Those were our three points: international dimensions, how we go about our work, and contradictions between our recommendations.
Prof. John Street: We had a really interesting discussion. You might suspect the sort of thing that only academics can produce, but this wasn’t produced by academics, which is, what we meant by the word ‘user’. And in fact, what was implied by that was the question as to whether that word was appropriate. What was interesting, then, was a series of rival suggestions, which included creator, co-creator, contributors, pro-sumers, and even citizen. And there was this thought that there was an issue here around how you might be labelling people, and thereby branding them in terms that might have legal consequences, but also because of what we would try to capture in terms of the research we were doing. In other words, what it was that we actually wanted to be studying, or understanding. And as someone pointed out, of course, labelling people as users or whatever, you’re dealing with them in very transient form; they’re moving between roles and identities.
And in fact, this led to reflection on something else that has been raised, which is, who is being included in the CREATe view of users? One thought was that children, for example, are important potential users and are people who might be educated through this system. The other issue that was raised, following on from this discussion about what we might use as our term, was what we meant by ‘creation’, what are creators doing? We were tantalized by this particular vision of these teenage prodigies who’ve produced videos on a weekly basis and receive six figure sums in return (which I think comes with a pang of jealousy). This is important, I want to be clear about the different identities that we were dealing with.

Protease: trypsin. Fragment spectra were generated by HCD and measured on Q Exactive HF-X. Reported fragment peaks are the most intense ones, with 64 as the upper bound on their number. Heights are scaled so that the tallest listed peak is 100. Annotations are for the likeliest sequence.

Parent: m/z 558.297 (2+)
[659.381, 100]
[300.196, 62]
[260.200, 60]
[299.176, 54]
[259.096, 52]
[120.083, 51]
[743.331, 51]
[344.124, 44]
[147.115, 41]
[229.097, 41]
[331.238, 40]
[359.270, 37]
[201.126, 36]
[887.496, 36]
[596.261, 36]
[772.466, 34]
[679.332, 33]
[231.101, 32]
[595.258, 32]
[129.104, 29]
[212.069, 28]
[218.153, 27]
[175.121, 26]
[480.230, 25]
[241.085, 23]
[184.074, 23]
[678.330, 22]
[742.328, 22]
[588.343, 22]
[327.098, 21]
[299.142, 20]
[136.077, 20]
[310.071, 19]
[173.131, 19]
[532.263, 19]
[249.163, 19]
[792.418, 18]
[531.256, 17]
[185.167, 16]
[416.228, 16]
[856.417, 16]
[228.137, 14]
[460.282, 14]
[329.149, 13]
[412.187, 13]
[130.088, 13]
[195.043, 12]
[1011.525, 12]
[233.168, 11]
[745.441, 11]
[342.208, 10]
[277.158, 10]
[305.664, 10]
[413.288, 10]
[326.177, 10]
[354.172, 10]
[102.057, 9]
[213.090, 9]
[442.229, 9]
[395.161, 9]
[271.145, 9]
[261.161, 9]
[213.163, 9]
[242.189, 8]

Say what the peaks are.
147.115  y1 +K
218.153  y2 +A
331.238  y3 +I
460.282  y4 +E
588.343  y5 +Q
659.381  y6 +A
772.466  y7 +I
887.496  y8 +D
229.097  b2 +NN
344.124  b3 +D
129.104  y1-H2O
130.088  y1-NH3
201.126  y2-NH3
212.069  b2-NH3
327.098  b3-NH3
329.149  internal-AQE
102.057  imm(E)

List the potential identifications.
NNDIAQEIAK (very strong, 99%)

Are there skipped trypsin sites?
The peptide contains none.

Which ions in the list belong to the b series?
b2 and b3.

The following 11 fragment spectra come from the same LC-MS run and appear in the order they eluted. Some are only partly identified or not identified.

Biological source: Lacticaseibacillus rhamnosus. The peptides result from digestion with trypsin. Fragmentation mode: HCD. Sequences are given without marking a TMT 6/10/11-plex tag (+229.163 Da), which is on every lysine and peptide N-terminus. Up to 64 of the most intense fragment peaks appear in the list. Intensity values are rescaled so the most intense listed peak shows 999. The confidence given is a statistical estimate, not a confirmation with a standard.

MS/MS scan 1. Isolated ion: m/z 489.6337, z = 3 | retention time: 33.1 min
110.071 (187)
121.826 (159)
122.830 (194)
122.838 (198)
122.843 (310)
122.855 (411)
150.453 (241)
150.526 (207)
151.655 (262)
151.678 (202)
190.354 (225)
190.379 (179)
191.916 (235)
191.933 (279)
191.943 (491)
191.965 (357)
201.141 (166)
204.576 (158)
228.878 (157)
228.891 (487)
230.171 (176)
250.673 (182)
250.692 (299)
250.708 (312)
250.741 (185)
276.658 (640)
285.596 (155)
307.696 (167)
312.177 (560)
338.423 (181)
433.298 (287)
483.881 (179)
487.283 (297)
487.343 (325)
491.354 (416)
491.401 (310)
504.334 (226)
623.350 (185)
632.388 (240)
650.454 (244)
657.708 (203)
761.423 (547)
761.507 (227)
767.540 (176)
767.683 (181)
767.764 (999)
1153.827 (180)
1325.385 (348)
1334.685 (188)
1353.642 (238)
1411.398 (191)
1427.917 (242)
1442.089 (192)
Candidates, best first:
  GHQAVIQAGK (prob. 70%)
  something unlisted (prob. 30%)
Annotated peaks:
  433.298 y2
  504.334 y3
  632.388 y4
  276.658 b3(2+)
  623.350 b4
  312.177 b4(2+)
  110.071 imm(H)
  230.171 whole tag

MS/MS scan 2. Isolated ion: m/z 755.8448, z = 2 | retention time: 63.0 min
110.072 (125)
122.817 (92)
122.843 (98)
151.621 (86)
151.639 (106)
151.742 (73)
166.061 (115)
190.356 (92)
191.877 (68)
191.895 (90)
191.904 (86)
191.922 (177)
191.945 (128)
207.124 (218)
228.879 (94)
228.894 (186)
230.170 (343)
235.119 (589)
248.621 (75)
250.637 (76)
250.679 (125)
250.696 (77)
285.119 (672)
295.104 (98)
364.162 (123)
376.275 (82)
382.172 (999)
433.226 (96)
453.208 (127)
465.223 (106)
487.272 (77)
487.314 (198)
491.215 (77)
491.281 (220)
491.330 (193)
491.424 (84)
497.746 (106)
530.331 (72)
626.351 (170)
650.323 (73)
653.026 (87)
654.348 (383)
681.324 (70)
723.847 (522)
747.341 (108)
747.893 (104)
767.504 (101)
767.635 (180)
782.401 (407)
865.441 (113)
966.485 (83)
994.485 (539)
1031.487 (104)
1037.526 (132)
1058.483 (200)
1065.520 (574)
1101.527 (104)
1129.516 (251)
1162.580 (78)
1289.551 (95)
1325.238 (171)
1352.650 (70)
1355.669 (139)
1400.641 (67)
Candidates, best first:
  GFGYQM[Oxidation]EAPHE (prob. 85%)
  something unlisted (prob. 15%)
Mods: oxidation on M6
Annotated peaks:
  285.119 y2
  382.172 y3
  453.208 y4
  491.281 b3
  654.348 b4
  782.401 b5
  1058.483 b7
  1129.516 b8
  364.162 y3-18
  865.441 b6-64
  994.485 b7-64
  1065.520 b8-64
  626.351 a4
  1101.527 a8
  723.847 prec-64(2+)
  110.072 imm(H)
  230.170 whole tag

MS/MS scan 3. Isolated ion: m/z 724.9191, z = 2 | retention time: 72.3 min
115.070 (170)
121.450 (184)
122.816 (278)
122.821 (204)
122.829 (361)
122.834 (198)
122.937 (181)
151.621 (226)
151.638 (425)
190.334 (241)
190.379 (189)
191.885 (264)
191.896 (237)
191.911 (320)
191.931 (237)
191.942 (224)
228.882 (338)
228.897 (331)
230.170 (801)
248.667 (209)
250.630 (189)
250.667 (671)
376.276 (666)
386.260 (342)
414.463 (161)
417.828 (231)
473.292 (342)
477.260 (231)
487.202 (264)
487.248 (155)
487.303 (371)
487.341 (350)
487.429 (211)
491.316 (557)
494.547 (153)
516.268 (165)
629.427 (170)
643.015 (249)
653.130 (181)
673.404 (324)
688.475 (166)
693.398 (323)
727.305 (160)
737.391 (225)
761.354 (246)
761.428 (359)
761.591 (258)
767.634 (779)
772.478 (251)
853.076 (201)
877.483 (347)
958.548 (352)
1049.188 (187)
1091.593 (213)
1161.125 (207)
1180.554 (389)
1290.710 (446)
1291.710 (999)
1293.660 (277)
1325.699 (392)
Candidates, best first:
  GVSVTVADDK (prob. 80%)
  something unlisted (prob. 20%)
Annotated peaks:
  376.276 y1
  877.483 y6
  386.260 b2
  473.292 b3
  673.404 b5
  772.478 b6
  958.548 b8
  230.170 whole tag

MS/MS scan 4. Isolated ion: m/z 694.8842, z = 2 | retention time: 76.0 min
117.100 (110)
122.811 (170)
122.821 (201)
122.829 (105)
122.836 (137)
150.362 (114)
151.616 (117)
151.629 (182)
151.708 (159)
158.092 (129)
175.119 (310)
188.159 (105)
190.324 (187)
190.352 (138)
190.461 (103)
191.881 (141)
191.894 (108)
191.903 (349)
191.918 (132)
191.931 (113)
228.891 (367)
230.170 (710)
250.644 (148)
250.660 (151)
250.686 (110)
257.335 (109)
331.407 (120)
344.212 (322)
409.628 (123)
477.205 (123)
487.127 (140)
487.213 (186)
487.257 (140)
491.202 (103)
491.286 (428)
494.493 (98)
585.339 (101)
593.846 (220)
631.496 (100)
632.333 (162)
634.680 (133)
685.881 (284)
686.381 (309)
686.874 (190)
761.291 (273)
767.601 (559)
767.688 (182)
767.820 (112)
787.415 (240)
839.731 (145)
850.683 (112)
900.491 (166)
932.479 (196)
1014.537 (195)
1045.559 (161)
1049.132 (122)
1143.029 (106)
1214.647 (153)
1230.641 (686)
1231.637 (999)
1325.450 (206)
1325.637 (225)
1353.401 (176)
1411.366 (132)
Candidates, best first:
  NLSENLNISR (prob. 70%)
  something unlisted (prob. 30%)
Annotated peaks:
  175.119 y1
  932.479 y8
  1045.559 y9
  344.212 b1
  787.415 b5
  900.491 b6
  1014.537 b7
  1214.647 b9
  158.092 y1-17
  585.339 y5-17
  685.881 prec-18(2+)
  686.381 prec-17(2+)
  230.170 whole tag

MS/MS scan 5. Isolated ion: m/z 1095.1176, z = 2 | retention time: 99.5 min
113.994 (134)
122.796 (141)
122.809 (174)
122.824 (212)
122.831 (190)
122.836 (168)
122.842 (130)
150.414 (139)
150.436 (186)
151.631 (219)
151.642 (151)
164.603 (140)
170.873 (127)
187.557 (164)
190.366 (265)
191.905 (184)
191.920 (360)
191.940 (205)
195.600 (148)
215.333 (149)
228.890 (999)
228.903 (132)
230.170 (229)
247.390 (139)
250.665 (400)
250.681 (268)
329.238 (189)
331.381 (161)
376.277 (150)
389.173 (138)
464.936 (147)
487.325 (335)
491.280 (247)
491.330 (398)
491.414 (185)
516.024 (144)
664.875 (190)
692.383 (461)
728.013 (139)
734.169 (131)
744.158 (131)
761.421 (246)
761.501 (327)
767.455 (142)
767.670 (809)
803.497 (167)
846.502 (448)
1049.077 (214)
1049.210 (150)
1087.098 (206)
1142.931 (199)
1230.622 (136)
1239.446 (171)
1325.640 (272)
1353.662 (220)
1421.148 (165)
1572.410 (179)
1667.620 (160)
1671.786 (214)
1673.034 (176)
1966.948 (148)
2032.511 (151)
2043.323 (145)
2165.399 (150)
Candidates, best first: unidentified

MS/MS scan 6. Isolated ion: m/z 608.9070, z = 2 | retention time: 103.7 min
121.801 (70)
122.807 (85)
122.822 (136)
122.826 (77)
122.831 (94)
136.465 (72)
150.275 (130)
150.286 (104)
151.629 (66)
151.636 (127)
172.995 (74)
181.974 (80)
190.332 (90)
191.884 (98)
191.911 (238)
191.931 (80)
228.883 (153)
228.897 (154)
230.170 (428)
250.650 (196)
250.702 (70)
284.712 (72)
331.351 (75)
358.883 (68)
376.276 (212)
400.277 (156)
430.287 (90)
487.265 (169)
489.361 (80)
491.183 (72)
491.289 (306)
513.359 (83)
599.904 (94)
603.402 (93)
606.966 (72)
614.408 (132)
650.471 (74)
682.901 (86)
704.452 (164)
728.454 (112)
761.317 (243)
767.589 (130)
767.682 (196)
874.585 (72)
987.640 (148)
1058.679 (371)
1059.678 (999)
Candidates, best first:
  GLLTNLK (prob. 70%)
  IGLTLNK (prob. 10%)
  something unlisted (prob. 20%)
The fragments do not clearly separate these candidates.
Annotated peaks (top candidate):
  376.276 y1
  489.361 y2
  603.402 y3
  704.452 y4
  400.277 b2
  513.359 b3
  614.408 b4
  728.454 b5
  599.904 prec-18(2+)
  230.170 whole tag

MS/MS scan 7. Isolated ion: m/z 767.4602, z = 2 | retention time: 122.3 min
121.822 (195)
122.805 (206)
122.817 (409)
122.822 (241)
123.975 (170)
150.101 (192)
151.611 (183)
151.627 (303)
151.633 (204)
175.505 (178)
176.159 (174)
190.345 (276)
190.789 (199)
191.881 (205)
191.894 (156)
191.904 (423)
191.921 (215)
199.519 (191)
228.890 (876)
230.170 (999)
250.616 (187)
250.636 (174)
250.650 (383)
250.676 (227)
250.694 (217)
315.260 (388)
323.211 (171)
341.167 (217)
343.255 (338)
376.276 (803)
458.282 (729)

The human rights dimension of our theme didn’t feature that highly. It emerged towards the end as we reflected upon what it was that we were trying to achieve, what we meant by a public interest in respect of creativity and so-forth, and the thought that when we were talking about human rights and relations with public interest, we weren’t talking only about freedom of expression, that there were other rights that had to be taken into consideration. The point was to try to find ways of matching and balancing these conflicting planes, in a way that produced an optimal outcome, not a sub-optimal one, which is what tends to happen because we’re dealing with separate industry entities. And this connected to thoughts other people had about how to direct people to outcomes, the nudge solution, which the UK government, at least at one point, was extremely enamoured with.